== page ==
How to Write a Bibliography for a Thesis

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When you are writing your thesis, you will probably have moments where you feel inspired, but those moments are unlikely to come up writing the bibliography. Bibliographies can often be as boring as they are dry, but they give you and your reader a bird’s-eye view of the research you’ve conducted and are a great way to impress someone without writing a single word of your own.

1 Choosing a Citation Style

There are a lot of citation styles out there, and it isn’t easy to choose one, especially since the differences between them can seem so slight. First, check and see if your professor or supervisor has explicitly requested that you use a specific style. If so, make sure that you honor that request. If not, see if your department has a preferred style -- it can’t hurt to follow it, and might hurt not to. If your professor doesn’t assign a specific style, and your department does not have any requirements, then it never hurts to use the most popular, such as Harvard, MLA, Chicago or APA style.

2 Sticking to your Citation Style

The citation style you choose won’t be as important as your ability to use it: consistency is key. For example, do not use the Chicago style to cite books and then switch to AP style for multimedia. Being consistent doesn’t mean that you have to use the same style throughout your academic career, but you must use it throughout your thesis. A bibliography serves to clarify your research sources, and inconsistency can make finding and identifying the information you used more confusing, which essentially defeats the purpose.

3 Picking Sources

It is very important to use a range of sources in your bibliography. If every article you cite is from the same journal, it may appear that you did not put a lot of time into researching. It is also important to use a range of primary and secondary sources in your bibliography so that you have a good combination of original and critical material. Just make sure that you don’t “pad” your bibliography with sources that look good but that aren't used for a purpose -- it will be more obvious to the reader than you might think. Most importantly, Wikipedia is never considered a legitimate source in academic writing, so make sure not to cite Wikipedia in your bibliography.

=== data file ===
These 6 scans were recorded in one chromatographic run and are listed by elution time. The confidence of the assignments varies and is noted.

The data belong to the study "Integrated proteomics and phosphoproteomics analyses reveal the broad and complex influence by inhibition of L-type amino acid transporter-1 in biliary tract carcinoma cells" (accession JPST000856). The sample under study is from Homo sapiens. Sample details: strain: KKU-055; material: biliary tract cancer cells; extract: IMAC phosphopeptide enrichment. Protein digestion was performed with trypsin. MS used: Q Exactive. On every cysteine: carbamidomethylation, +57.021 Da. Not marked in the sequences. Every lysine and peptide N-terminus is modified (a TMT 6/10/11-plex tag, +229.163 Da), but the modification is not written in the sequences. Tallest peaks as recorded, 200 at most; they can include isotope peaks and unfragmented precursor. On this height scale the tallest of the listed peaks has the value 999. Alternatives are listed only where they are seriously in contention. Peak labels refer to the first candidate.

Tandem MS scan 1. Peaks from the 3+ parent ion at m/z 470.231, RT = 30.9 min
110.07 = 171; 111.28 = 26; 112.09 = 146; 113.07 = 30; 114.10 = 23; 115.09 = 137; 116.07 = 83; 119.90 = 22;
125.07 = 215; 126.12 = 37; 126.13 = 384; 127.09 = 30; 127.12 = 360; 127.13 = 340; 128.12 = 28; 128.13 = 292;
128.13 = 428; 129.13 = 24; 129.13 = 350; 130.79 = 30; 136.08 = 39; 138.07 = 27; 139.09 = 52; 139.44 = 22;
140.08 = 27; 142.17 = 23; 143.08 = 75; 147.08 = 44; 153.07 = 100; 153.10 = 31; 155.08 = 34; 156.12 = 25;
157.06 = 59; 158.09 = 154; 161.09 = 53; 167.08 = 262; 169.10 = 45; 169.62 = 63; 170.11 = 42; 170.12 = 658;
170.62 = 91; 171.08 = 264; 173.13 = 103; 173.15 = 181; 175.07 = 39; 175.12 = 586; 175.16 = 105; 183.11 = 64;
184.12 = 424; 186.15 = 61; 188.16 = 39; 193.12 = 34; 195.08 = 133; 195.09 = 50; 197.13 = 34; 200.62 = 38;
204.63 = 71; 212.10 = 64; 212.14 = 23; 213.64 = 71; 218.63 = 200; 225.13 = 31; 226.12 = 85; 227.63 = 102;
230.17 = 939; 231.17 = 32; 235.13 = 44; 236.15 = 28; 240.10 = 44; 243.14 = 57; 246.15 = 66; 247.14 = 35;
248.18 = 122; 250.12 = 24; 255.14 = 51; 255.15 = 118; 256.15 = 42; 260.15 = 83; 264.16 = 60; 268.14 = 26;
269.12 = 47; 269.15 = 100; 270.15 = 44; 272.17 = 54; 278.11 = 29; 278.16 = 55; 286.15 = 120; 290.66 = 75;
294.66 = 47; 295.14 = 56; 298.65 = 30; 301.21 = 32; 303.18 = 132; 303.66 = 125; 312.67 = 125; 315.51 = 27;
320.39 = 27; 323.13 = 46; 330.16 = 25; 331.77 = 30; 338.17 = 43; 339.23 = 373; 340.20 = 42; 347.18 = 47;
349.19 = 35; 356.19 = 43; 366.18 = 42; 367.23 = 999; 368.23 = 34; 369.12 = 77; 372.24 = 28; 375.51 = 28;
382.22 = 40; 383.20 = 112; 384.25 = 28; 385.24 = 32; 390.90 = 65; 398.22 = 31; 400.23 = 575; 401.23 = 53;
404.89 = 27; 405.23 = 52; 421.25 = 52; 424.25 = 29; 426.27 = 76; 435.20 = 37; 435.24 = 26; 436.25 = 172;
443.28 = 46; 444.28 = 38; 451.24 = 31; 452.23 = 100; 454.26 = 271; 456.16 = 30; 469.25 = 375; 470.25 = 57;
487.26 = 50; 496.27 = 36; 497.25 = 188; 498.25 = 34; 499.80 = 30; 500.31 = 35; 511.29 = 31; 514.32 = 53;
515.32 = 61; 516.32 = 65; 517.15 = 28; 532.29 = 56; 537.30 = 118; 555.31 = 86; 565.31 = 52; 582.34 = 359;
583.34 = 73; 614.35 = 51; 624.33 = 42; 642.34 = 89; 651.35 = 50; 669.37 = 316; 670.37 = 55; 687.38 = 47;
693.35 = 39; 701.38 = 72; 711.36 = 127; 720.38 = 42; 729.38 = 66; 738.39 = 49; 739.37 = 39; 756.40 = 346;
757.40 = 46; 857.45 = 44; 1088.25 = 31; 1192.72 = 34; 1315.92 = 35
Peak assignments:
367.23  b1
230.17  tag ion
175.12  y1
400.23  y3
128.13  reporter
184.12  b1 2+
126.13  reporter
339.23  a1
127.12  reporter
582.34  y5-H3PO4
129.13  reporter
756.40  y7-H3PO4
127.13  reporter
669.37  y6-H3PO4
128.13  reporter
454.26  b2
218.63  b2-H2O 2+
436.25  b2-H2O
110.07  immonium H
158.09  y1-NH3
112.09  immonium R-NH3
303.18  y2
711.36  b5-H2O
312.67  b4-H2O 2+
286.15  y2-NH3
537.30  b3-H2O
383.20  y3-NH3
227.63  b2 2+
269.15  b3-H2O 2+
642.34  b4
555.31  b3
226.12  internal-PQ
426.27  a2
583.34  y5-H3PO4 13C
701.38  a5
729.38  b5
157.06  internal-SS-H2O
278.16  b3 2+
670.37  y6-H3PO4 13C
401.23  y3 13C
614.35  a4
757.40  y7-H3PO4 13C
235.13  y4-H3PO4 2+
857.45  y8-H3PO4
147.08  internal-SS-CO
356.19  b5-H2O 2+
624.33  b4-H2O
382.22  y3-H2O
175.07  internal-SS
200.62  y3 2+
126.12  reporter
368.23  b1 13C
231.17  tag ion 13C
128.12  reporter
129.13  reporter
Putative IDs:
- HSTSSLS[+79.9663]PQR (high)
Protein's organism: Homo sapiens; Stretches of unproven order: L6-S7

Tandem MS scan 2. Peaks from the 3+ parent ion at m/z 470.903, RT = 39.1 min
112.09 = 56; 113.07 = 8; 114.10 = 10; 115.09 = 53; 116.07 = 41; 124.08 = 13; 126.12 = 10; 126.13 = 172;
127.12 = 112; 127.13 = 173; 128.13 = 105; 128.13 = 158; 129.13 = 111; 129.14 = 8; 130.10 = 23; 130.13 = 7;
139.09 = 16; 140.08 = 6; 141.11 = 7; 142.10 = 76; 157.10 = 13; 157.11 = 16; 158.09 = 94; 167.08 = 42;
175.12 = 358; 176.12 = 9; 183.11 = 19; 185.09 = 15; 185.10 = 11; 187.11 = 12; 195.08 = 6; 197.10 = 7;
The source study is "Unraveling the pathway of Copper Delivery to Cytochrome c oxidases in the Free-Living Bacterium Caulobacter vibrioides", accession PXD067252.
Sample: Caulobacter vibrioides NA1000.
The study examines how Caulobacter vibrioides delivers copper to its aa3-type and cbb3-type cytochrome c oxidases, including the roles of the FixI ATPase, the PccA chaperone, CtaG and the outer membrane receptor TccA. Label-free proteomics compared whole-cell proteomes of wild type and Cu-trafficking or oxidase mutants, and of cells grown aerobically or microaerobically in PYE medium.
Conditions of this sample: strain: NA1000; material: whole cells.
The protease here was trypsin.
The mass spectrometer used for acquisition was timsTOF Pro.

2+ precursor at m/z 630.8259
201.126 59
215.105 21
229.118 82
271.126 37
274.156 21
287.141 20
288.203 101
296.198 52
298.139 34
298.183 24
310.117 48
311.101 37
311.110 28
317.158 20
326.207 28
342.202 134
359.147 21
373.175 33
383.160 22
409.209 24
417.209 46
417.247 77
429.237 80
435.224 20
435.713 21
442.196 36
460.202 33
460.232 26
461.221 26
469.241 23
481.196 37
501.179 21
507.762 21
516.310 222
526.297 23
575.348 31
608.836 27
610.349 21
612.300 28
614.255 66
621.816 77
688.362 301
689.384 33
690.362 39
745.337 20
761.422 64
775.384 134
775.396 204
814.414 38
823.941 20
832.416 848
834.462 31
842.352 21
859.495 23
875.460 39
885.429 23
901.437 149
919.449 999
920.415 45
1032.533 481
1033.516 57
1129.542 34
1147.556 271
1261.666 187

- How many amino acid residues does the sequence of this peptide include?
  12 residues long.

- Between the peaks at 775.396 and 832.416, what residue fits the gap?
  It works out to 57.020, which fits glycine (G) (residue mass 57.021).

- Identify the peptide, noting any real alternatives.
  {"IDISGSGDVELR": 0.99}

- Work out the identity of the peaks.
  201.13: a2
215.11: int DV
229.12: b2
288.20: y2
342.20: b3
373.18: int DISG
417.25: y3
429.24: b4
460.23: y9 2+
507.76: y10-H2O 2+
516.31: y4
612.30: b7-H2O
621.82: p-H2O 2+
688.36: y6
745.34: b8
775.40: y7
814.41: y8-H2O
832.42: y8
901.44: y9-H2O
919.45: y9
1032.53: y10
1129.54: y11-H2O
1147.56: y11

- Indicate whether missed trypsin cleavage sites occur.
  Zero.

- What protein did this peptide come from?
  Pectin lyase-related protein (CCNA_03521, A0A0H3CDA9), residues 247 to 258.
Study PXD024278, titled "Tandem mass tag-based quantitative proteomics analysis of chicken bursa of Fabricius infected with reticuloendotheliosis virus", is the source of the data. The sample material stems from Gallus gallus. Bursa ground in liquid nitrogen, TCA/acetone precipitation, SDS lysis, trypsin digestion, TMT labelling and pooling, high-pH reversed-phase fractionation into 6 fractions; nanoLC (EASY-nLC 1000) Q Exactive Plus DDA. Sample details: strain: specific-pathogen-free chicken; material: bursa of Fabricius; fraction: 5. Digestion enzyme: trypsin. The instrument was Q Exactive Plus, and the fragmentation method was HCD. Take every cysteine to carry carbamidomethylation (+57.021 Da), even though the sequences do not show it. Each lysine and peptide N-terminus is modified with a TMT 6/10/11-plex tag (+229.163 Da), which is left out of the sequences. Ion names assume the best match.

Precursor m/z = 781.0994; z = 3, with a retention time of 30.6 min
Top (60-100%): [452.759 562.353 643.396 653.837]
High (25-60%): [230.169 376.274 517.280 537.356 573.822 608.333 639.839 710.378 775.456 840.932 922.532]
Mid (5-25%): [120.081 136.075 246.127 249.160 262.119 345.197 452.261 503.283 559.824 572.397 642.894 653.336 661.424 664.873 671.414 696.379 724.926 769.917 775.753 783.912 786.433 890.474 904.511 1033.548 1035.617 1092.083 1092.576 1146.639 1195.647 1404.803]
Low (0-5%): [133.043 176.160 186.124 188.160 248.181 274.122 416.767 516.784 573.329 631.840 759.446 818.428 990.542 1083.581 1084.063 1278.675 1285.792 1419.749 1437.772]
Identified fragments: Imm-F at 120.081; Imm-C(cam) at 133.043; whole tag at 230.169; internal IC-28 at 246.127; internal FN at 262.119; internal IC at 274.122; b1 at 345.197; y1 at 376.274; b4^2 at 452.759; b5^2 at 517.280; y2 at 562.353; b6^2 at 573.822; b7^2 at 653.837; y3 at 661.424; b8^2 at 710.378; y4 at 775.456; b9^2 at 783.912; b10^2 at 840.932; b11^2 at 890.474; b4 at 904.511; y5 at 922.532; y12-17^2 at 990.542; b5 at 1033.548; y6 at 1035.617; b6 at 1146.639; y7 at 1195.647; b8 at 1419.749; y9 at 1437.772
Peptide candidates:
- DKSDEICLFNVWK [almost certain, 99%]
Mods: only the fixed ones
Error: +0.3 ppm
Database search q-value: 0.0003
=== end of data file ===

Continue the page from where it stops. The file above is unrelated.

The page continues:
4 Proofreading

You should start your thesis well before it's due and give yourself enough time to revise many different drafts with the help of professors and classmates, but sometimes the bibliography is a last-minute addition. Even if you finish your bibliography hours before the thesis is due, it should look clean and professional. While the bibliography may be the last part of the thesis that you write, keep in mind that it may be the first part of your thesis that your professor or committee reads. They will want to check that you’ve properly researched your paper, and when they do, they won’t be impressed by glaring spelling errors or misplaced commas. Don’t lose marks on your thesis by assuming you typed everything correctly the first time. Keep your copy clean all the way through, including -- and perhaps especially -- in your bibliography.

Living in Canada, Andrew Aarons has been writing professionally since 2003. He holds a Bachelor of Arts in English literature from the University of Ottawa, where he served as a writer and editor for the university newspaper. Aarons is also a certified computer-support technician.